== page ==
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Author Waern, Y
Title Cooperative Process Management : Cognition and Information Technology
Imprint London : Taylor & Francis Group, 1998
©1998
book jacket
Edition 1st ed
Descript 1 online resource (255 pages)
text txt rdacontent
computer c rdamedia
online resource cr rdacarrier
Note Cover -- Half Title -- Title Page -- Copyright Page -- Contents -- Preface -- BRIEF DESCRIPTION -- MOTIVATION -- OBJECTIVES -- PART ONE: Analyses -- CHAPTER ONE: Background -- 1.1. INTRODUCTION -- 1.2. HUMAN FACTORS PERSPECTIVE -- 1.3. FIELD STUDIES -- 1.4. COMPUTER SUPPORT -- 1.5. VARIOUS DOMAINS -- 1.6. THE STRUCTURE OF THE BOOK -- 1.7. REFERENCES -- CHAPTER TWO: Analysis of a generic dynamic situation -- 2.1. INTRODUCTION -- 2.2. SITUATION ASSESSMENT -- 2.3. RECORDING ACTIONS -- 2.4. CO-ORDINATION ISSUES -- 2.4.1. Team, group or distributed cognition? -- 2.4.2. Sub-tasks and roles -- 2.4.3. Efficient co-ordination? -- 2.4.4. Shared situation awareness -- 2.4.5. Sharing resources and co-ordination of action -- 2.4.6. Shared co-ordination model and cognitive empathy -- 2.4.7. Co-ordination architectures -- 2.5. SUMMARY -- 2.6. REFERENCES -- CHAPTER THREE: Task analysis and its relevance for team work -- 3.1. INTRODUCTION -- 3.2. HIERARCHICAL TASK ANALYSIS -- 3.3. TEAM ACTIVITIES -- 3.4. BALANCING WORKLOAD BY TEAM ORGANIZATION IN AIR TRAFFIC CONTROL -- 3.5. REFERENCES -- CHAPTER FOUR: Context, cognition and control -- 4.1. THE NEED FOR MODELS OF HUMAN BEHAVIOUR -- 4.1.1. Maintaining control -- 4.1.2. Requirements of modelling -- 4.1.3. Flowchart models -- 4.1.4. Orderliness and control -- 4.2. CONTROL AND COGNITION -- 4.2.1. Inner worlds and outer worlds -- 4.2.2. The sequentiality of cognition -- 4.3. MODELLING APPROACHES -- 4.3.1. Procedural prototypes -- 4.4. COMPETENCE, CONTROL, AND CONSTRUCTS -- 4.4.1. Competence -- 4.4.2. Control -- 4.4.3. Control modes and attention -- 4.4.4. Constructs -- 4.4.5. Interaction between competence, control, and constructs -- 4.5. ISSUES IN CONTEXTUAL CONTROL MODELS -- 4.5.1. COCOM parameters -- 4.5.2. Functional relations in COCOM -- 4.5.3. How does context affect control? -- 4.6. CONCLUSION
4.7. REFERENCES -- PART TWO: Field Studies -- CHAPTER FIVE: Team decision-making and situation awareness in military command and control -- 5.1. INTRODUCTION -- 5.2. TEAM DECISION-MAKING -- 5.3. RESEARCH QUESTIONS -- 5.4. METHOD -- 5.5. THE CONTROL ROOM -- 5.5.1. Staff and responsibilities -- 5.5.2. Artifacts -- 5.5.3. Procedures that must be accomplished -- 5.6. TECHNOLOGY ARCHITECTURES -- 5.7. INTERACTION PATTERNS -- 5.7.1. Serial work organization: team 1 -- 5.7.2. Parallel work organization: team 2 -- 5.8. MANAGING BREAKDOWNS -- 5.9. CONCLUSIONS -- 5.10. ACKNOWLEDGEMENTS -- 5.11. REFERENCES -- CHAPTER SIX: Creation and loss of cognitive empathy at an emergency control centre -- 6.1. INTRODUCTION -- 6.2. PRESENTATION OF AN EMERGENCY CONTROL CENTRE -- 6.3. " TALKING TO THE ROOM " AND COGNITIVE EMPATHY -- 6.4. CREATION OF COGNITIVE EMPATHY -- 6.5. LOSS OF COGNITIVE EMPATHY -- 6.6. CONCLUSION -- 6.7. ACKNOWLEDGEMENT -- 6.8. REFERENCES -- CHAPTER SEVEN: Utilization of information technology in navigational decision-making -- 7.1. INTRODUCTION -- 7.2. DYNAMIC DECISION-MAKING ON BRIDGE -- 7.2.1. Analysis of human errors -- 7.2.2. Analysis of decision-making in natural situations -- 7.3. DIVISION OF WORK BETWEEN THE NAVIGATOR AND BRIDGE AUTOMATION -- 7.3.1. Ironies of automation -- 7.3.2. Appropriateness of bridge information systems -- 7.3.2.1. Control of the ship's movements: the predictor display -- 7.3.2.2. Aiding navigation and positioning: ECDIS -- 7.4. TRAINING FOR PRESENT AND FUTURE NAVIGATION SYSTEMS -- 7.5. CONCLUSIONS -- 7.6. REFERENCES -- PART THREE: Microworld Studies -- CHAPTER EIGHT: The C3FIRE microworld -- 8.1. INTRODUCTION -- 8.2. MICROWORLD SYSTEMS -- 8.3. REQUIREMENTS TO BE MET BY C3FIRE -- 8.3.1. Dynamic context -- 8.3.2. Distributed decision-making -- 8.3.3 Time-scales -- 8.3.4 Investigation and training experimentation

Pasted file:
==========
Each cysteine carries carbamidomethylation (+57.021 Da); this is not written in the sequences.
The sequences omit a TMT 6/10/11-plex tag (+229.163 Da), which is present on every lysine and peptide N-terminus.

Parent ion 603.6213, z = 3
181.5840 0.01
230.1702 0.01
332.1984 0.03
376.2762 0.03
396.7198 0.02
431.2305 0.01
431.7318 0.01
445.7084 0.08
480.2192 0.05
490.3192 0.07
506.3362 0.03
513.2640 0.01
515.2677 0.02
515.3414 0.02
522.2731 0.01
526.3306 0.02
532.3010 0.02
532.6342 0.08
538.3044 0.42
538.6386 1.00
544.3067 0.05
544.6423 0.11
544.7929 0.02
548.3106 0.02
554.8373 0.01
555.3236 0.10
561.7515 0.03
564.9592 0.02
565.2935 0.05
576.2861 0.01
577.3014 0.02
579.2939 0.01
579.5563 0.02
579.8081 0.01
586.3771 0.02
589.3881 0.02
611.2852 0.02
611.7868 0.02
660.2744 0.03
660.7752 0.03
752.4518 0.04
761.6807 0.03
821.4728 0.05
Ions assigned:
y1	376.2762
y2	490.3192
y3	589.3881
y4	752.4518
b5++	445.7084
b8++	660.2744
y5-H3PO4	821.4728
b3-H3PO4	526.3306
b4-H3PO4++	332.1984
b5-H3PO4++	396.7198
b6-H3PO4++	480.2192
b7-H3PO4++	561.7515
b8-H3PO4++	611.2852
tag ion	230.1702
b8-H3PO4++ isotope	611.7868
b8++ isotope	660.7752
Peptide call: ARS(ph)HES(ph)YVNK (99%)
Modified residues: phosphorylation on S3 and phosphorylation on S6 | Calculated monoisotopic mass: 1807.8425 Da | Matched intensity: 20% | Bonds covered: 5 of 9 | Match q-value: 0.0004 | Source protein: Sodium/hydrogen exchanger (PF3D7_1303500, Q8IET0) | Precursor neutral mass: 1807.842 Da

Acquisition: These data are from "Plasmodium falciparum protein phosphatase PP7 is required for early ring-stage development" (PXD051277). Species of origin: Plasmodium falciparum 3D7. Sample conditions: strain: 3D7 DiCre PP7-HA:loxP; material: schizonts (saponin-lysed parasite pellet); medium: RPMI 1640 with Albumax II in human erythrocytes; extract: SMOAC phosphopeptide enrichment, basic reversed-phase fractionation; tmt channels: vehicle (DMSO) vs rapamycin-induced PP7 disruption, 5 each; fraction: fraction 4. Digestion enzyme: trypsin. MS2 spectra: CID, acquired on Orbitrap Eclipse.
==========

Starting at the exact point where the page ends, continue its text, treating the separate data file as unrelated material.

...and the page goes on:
8.4. WORLD SIMULATION -- 8.4.1. Vegetation and houses -- 8.4.2. Wind -- 8.4.3. Fire -- 8.4.4. Fire-fighting unit -- 8.4.5. Reconnaissance persons -- 8.5. FIRE-FIGHTING ORGANIZATION -- 8.5.1 Emergency alarm centre -- 8.5.2. Staff -- 8.5.3. Fire-fighting unit chiefs -- 8.5.4. Fire-fighting units -- 8.5.5. Reconnaissance person -- 8.5.6. External actors -- 8.6. USER INTERFACE -- 8.6.1. The map -- 8.6.2. The message system -- 8.7. SESSION MANAGEMENT -- 8.7.1. Configuration -- 8.7.2. Scenario -- 8.7.3. Replay -- 8.8. REFERENCES -- CHAPTER NINE: Visualized co-ordination support in distributed decision-making -- 9.1. INTRODUCTION -- 9.2. BACKGROUND -- 9.2.1. Objective -- 9.3. METHOD -- 9.3.1. Subjects -- 9.3.2. Experimental task -- 9.3.3. Design -- 9.3.4. Procedure -- 9.4. RESULTS -- 9.4.1. Number of cells lost to fire -- 9.4.2. Frequency of messages -- 9.4.3. Message types -- 9.5. DISCUSSION -- 9.6. ACKNOWLEDGEMENTS -- 9.7. REFERENCES -- CHAPTER TEN: Co-operation and situation awareness within and between time-scales in dynamic decision-making -- 10.1. BACKGROUND -- 10.1.1. Co-operation between and within time-scales -- 10.1.2. Situation awareness and situation assessment within local teams -- 10.2. METHOD -- 10.2.1. General description of the C3FIRE microworld -- 10.2.2. Details of the C3FIRE set-up -- 10.2.3. Independent variables and design -- 10.2.4. Subjects -- 10.2.5. Procedure -- 10.3. RESULTS -- 10.3.1. Overall effectiveness of the teams -- 10.3.2. Communication and co-operation between time-scales -- 10.3.3. Situation awareness and co-operation within the commander team -- 10.3.4. Information value -- 10.4. DISCUSSION -- 10.5. REFERENCES -- CHAPTER ELEVEN: Effects of time pressure in fully connected and hierarchical architectures of distributed decision-making -- 11.1. INTRODUCTION -- 11.2. METHOD -- 11.2.1. Subjects -- 11.2.2. Simulation